WASHINGTON (Reuters) - A U.S. Navy destroyer was targeted on Wednesday in a failed missile attack from territory in Yemen controlled by Iran-aligned Houthi rebels, the second such incident in four days, the U.S. military said.
The USS Mason fired defensive salvos in response to at least one missile which did not hit the ship or caused any damage as it operated north of the Bab al-Mandab Strait, the Pentagon said. Indications are that the second salvo brought down an incoming missile, one U.S. official said, speaking on condition of anonymity.
The renewed attempt to target the U.S. Navy destroyer will add pressure on the U.S. military to retaliate, a move that would represent the first direct U.S. military action against Houthis in Yemen’s conflict. The Pentagon said it would respond “at the appropriate time and in the appropriate manner.”
The United States, a longtime ally of Saudi Arabia, has provided aerial refueling of jets from a Saudi-led coalition striking Yemen and it supplies U.S. weapons sales to the kingdom.
Michael Knights, an expert on Yemen’s conflict at the Washington Institute for Near East Policy, said the missile attacks appeared to be the Houthis’ response to an attack last weekend, widely blamed on Saudi-led forces, on mourners gathered in Yemen’s Houthi-held capital Sanaa.
The White House says it is reviewing its support for Saudi-led forces in Yemen in the wake of Saturday’s strike, which killed at least 140 people by one count.
Knights said the targeting of U.S. warship suggested the Houthis, fighters from a Shi‘ite sect that ruled a 1,000-year kingdom in northern Yemen until 1962, could be becoming more militarily aligned with groups like Lebanon’s Shi‘ite militant group Hezbollah.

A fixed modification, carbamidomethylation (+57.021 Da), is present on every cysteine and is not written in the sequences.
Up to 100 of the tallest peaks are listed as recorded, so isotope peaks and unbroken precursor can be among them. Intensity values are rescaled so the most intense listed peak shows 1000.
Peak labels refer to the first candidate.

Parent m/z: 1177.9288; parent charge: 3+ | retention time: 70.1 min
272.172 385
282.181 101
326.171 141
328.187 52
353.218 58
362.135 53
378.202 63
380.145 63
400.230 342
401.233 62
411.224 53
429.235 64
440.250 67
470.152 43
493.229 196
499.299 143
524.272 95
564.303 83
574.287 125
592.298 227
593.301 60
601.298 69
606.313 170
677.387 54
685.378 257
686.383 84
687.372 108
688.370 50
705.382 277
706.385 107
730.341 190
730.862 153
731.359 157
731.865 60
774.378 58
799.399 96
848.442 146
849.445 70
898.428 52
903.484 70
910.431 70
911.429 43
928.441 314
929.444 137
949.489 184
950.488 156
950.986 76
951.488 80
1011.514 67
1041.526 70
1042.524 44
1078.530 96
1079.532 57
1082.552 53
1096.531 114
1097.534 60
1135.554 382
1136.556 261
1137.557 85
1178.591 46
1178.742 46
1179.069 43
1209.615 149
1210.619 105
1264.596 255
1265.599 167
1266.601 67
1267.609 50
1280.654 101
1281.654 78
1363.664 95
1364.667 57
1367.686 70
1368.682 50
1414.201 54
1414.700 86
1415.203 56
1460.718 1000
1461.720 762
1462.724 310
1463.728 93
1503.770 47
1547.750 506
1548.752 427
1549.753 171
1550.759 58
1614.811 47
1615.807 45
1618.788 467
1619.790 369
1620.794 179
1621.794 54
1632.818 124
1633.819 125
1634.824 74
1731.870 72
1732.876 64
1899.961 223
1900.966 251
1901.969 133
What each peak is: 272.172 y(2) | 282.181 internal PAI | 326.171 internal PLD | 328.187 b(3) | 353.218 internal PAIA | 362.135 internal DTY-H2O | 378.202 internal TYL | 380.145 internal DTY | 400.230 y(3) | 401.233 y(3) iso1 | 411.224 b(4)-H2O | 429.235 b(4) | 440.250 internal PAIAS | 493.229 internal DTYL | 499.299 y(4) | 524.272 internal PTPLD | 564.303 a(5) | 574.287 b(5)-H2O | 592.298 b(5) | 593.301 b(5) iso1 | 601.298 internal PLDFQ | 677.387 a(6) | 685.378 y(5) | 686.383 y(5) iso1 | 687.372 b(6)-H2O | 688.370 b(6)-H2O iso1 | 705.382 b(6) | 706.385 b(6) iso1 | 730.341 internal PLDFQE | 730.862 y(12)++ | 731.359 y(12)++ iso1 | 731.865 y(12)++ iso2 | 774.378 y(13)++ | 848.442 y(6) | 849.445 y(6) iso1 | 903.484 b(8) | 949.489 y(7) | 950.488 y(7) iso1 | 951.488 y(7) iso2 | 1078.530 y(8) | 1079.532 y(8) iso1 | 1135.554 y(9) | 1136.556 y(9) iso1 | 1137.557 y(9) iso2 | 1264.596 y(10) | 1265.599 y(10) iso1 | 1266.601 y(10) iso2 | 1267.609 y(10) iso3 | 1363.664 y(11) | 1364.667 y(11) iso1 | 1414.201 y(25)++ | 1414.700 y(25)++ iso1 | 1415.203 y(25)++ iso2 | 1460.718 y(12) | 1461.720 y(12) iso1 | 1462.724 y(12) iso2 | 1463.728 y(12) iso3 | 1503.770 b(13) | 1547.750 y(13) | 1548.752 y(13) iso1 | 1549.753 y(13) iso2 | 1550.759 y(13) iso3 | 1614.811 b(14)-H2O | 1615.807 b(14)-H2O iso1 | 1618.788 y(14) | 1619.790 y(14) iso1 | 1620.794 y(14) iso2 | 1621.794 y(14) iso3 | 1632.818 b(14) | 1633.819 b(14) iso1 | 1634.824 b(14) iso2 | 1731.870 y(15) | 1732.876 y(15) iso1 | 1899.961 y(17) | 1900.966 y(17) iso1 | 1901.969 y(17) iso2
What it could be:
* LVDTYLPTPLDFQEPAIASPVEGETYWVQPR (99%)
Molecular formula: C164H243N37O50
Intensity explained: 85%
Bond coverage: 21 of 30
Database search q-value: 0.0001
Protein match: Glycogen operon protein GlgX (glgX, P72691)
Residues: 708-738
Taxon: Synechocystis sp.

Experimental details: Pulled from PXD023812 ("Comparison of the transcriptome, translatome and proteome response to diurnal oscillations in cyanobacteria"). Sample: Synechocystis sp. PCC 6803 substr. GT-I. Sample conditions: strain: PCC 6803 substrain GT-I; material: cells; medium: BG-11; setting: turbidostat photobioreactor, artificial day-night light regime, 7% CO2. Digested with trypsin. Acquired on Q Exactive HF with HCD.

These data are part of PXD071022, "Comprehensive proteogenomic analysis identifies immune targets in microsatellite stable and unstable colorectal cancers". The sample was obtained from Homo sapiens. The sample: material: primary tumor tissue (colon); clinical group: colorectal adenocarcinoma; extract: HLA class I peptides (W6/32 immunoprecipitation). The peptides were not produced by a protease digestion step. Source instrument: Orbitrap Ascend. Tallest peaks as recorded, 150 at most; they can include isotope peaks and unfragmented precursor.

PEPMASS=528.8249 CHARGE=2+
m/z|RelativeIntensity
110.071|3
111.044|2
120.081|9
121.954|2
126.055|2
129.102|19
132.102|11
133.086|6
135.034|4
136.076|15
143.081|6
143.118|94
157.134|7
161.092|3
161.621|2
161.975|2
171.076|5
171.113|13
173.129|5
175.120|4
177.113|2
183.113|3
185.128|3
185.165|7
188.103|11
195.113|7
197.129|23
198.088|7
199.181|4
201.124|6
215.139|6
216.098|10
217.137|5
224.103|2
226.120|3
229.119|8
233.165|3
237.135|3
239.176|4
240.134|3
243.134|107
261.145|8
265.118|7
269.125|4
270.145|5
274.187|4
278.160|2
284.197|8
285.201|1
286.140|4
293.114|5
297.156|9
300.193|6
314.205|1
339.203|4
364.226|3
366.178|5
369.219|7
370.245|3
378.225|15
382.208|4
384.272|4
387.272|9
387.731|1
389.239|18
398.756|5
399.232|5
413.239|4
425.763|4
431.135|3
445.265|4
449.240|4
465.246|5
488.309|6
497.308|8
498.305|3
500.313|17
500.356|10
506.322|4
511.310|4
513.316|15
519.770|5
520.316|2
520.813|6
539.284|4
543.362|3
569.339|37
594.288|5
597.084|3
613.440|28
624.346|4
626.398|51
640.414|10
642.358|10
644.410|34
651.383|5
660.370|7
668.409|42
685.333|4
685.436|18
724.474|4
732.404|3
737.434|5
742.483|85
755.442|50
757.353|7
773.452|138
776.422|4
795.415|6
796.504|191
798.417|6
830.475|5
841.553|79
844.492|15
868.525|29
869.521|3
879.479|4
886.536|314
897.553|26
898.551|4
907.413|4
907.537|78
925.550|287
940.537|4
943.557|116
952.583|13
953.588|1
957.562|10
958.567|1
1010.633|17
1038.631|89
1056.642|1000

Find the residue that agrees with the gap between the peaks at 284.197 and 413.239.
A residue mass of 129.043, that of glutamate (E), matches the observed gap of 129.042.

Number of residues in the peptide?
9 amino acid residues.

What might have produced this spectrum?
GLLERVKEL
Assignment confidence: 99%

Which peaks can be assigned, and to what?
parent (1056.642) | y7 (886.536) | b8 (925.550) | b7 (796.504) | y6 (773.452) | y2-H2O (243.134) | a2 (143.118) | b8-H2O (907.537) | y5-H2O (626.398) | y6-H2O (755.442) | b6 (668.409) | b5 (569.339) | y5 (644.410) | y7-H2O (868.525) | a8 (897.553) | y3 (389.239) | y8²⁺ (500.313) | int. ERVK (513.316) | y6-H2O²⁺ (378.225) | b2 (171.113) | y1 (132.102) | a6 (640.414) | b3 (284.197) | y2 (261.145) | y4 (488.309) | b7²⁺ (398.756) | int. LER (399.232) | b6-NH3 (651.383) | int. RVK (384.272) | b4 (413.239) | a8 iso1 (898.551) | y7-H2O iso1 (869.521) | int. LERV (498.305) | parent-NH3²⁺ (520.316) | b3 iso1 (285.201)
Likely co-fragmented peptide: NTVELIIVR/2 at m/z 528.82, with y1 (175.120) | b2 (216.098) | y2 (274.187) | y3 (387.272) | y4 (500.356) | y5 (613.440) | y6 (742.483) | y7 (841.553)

“Targeting U.S. warships is a sign that the Houthis have decided to join the axis of resistance that currently includes Lebanese Hezbollah, Hamas and Iran,” Knight said.
The USS Mason was also the target of a failed missile attack off Yemen on Sunday, and the Navy praised the resolve of sailors aboard the ship.
“The team in USS Mason demonstrated initiative and toughness as they defended themselves and others against these unfounded attacks over the weekend and again today,” the Chief of Naval Operations Admiral John Richardson said.
“All Americans should be proud of them,” he said.
The missile incidents, along with an Oct. 1 strike on a vessel from the United Arab Emirates, add to questions about safety of passage for military ships around the Bab al-Mandab Strait, one of the world’s busiest shipping routes.
The Houthis, who are battling the internationally-recognised government of Yemen President Abd Rabbu Mansour al-Hadi, denied any involvement in the previous attempt to strike the USS Mason.
But U.S. officials have told Reuters there are growing indications that Houthi rebels, despite those denials, were responsible for Sunday’s incident.
The rebels appeared to use small skiffs as spotters to help direct the missile attack on the warship on Sunday. The United States is also investigating the possibility that a radar station under Houthi control in Yemen might have also “painted” the USS Mason, something that would have helped the Houthi fighters pass along coordinates for a strike, the officials have said.
The Houthis, who are allied to Hadi’s predecessor Ali Abdullah Saleh, have the support of many army units and control most of the north including the capital Sanaa.
Reuters has learned that the coastal defence cruise missiles used against the USS Mason on Sunday had considerable range, adding to concerns about the kind of heavy weaponry that the Houthis appear willing to employ and some of which U.S. officials believe is supplied by Iran.
Although the United States has provided limited support for the Saudi-led coalition battling the Houthis, it also has reserved its direct military role in Yemen to the fight against al Qaeda’s affiliate, al Qaeda in the Arabian Peninsula.
That general U.S. policy might still remain in place, even if it opts to carry out one-off retaliatory strikes.
Yemen’s war has killed at least 10,000 people and brought parts of the country to the brink of starvation.
Reporting by Phil Stewart and Idrees Ali; Editing by G Crosse and Alistair Bell